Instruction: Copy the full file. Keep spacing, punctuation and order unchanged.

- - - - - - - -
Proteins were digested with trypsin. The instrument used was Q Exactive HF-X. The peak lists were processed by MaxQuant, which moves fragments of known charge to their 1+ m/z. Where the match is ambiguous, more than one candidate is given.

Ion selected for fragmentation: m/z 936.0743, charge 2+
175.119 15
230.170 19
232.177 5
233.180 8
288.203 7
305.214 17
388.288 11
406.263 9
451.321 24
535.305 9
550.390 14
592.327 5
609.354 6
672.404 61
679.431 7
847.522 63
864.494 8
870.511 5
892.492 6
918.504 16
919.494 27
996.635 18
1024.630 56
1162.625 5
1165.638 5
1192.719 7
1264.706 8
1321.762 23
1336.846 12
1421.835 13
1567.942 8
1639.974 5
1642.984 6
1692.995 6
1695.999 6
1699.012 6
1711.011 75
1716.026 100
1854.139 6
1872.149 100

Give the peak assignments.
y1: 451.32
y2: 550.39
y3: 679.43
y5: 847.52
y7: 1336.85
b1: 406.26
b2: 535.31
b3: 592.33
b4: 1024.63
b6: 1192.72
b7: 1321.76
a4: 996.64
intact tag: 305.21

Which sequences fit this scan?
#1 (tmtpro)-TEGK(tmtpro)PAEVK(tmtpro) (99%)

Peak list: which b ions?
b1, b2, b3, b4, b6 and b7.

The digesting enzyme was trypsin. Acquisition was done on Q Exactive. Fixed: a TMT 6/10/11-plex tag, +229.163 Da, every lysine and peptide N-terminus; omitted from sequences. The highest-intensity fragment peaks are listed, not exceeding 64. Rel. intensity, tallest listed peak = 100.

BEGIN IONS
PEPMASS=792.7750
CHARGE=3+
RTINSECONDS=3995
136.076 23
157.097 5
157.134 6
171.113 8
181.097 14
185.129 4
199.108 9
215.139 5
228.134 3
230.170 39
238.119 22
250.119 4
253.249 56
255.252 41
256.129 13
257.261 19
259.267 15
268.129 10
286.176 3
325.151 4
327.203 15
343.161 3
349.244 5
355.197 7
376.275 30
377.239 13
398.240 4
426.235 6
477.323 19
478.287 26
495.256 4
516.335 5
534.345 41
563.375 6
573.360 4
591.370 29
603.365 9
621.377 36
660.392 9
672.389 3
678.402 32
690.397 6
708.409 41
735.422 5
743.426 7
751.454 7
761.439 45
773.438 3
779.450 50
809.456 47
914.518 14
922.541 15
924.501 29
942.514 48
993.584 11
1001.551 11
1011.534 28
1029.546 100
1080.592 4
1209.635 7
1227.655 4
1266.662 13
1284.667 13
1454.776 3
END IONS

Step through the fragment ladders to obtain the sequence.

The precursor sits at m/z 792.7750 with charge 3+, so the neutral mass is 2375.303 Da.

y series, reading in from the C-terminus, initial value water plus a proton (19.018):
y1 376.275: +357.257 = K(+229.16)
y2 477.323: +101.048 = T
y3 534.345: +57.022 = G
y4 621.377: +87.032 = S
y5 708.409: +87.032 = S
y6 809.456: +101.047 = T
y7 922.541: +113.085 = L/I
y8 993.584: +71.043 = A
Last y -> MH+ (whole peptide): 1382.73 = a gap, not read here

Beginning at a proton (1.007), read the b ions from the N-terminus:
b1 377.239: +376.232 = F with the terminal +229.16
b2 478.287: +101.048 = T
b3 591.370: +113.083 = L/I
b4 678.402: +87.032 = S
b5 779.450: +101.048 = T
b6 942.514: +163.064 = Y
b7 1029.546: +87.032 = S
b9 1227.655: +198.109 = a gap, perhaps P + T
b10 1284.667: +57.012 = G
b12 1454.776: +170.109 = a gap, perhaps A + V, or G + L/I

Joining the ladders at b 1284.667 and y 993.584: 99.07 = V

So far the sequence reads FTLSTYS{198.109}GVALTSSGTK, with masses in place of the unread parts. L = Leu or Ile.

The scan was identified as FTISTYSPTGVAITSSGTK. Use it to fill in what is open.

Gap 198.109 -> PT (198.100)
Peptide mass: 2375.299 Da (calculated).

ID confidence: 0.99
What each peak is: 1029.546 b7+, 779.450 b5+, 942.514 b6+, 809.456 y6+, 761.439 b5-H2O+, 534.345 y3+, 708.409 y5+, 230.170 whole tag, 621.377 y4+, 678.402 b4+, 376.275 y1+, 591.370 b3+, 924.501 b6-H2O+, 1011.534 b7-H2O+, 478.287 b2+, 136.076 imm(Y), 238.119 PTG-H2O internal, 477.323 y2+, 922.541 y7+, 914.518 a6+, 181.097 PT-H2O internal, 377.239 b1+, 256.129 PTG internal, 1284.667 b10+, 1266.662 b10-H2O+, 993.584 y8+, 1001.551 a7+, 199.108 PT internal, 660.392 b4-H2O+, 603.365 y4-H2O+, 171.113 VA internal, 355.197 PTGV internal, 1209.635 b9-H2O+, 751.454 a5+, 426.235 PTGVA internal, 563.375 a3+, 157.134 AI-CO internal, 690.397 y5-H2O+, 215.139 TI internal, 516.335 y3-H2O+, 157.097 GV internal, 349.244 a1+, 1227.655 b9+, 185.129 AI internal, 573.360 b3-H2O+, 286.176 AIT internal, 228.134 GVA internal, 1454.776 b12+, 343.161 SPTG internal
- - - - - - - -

Proteins were digested with trypsin. The instrument used was Q Exactive HF-X. The peak lists were processed by MaxQuant, which moves fragments of known charge to their 1+ m/z. Where the match is ambiguous, more than one candidate is given.

Ion selected for fragmentation: m/z 936.0743, charge 2+
175.119 15
230.170 19
232.177 5
233.180 8
288.203 7
305.214 17
388.288 11
406.263 9
451.321 24
535.305 9
550.390 14
592.327 5
609.354 6
672.404 61
679.431 7
847.522 63
864.494 8
870.511 5
892.492 6
918.504 16
919.494 27
996.635 18
1024.630 56
1162.625 5
1165.638 5
1192.719 7
1264.706 8
1321.762 23
1336.846 12
1421.835 13
1567.942 8
1639.974 5
1642.984 6
1692.995 6
1695.999 6
1699.012 6
1711.011 75
1716.026 100
1854.139 6
1872.149 100

Give the peak assignments.
y1: 451.32
y2: 550.39
y3: 679.43
y5: 847.52
y7: 1336.85
b1: 406.26
b2: 535.31
b3: 592.33
b4: 1024.63
b6: 1192.72
b7: 1321.76
a4: 996.64
intact tag: 305.21

Which sequences fit this scan?
#1 (tmtpro)-TEGK(tmtpro)PAEVK(tmtpro) (99%)

Peak list: which b ions?
b1, b2, b3, b4, b6 and b7.

The digesting enzyme was trypsin. Acquisition was done on Q Exactive. Fixed: a TMT 6/10/11-plex tag, +229.163 Da, every lysine and peptide N-terminus; omitted from sequences. The highest-intensity fragment peaks are listed, not exceeding 64. Rel. intensity, tallest listed peak = 100.

BEGIN IONS
PEPMASS=792.7750
CHARGE=3+
RTINSECONDS=3995
136.076 23
157.097 5
157.134 6
171.113 8
181.097 14
185.129 4
199.108 9
215.139 5
228.134 3
230.170 39
238.119 22
250.119 4
253.249 56
255.252 41
256.129 13
257.261 19
259.267 15
268.129 10
286.176 3
325.151 4
327.203 15
343.161 3
349.244 5
355.197 7
376.275 30
377.239 13
398.240 4
426.235 6
477.323 19
478.287 26
495.256 4
516.335 5
534.345 41
563.375 6
573.360 4
591.370 29
603.365 9
621.377 36
660.392 9
672.389 3
678.402 32
690.397 6
708.409 41
735.422 5
743.426 7
751.454 7
761.439 45
773.438 3
779.450 50
809.456 47
914.518 14
922.541 15
924.501 29
942.514 48
993.584 11
1001.551 11
1011.534 28
1029.546 100
1080.592 4
1209.635 7
1227.655 4
1266.662 13
1284.667 13
1454.776 3
END IONS

Step through the fragment ladders to obtain the sequence.

The precursor sits at m/z 792.7750 with charge 3+, so the neutral mass is 2375.303 Da.

y series, reading in from the C-terminus, initial value water plus a proton (19.018):
y1 376.275: +357.257 = K(+229.16)
y2 477.323: +101.048 = T
y3 534.345: +57.022 = G
y4 621.377: +87.032 = S
y5 708.409: +87.032 = S
y6 809.456: +101.047 = T
y7 922.541: +113.085 = L/I
y8 993.584: +71.043 = A
Last y -> MH+ (whole peptide): 1382.73 = a gap, not read here

Beginning at a proton (1.007), read the b ions from the N-terminus:
b1 377.239: +376.232 = F with the terminal +229.16
b2 478.287: +101.048 = T
b3 591.370: +113.083 = L/I
b4 678.402: +87.032 = S
b5 779.450: +101.048 = T
b6 942.514: +163.064 = Y
b7 1029.546: +87.032 = S
b9 1227.655: +198.109 = a gap, perhaps P + T
b10 1284.667: +57.012 = G
b12 1454.776: +170.109 = a gap, perhaps A + V, or G + L/I

Joining the ladders at b 1284.667 and y 993.584: 99.07 = V

So far the sequence reads FTLSTYS{198.109}GVALTSSGTK, with masses in place of the unread parts. L = Leu or Ile.

The scan was identified as FTISTYSPTGVAITSSGTK. Use it to fill in what is open.

Gap 198.109 -> PT (198.100)
Peptide mass: 2375.299 Da (calculated).

ID confidence: 0.99
What each peak is: 1029.546 b7+, 779.450 b5+, 942.514 b6+, 809.456 y6+, 761.439 b5-H2O+, 534.345 y3+, 708.409 y5+, 230.170 whole tag, 621.377 y4+, 678.402 b4+, 376.275 y1+, 591.370 b3+, 924.501 b6-H2O+, 1011.534 b7-H2O+, 478.287 b2+, 136.076 imm(Y), 238.119 PTG-H2O internal, 477.323 y2+, 922.541 y7+, 914.518 a6+, 181.097 PT-H2O internal, 377.239 b1+, 256.129 PTG internal, 1284.667 b10+, 1266.662 b10-H2O+, 993.584 y8+, 1001.551 a7+, 199.108 PT internal, 660.392 b4-H2O+, 603.365 y4-H2O+, 171.113 VA internal, 355.197 PTGV internal, 1209.635 b9-H2O+, 751.454 a5+, 426.235 PTGVA internal, 563.375 a3+, 157.134 AI-CO internal, 690.397 y5-H2O+, 215.139 TI internal, 516.335 y3-H2O+, 157.097 GV internal, 349.244 a1+, 1227.655 b9+, 185.129 AI internal, 573.360 b3-H2O+, 286.176 AIT internal, 228.134 GVA internal, 1454.776 b12+, 343.161 SPTG internal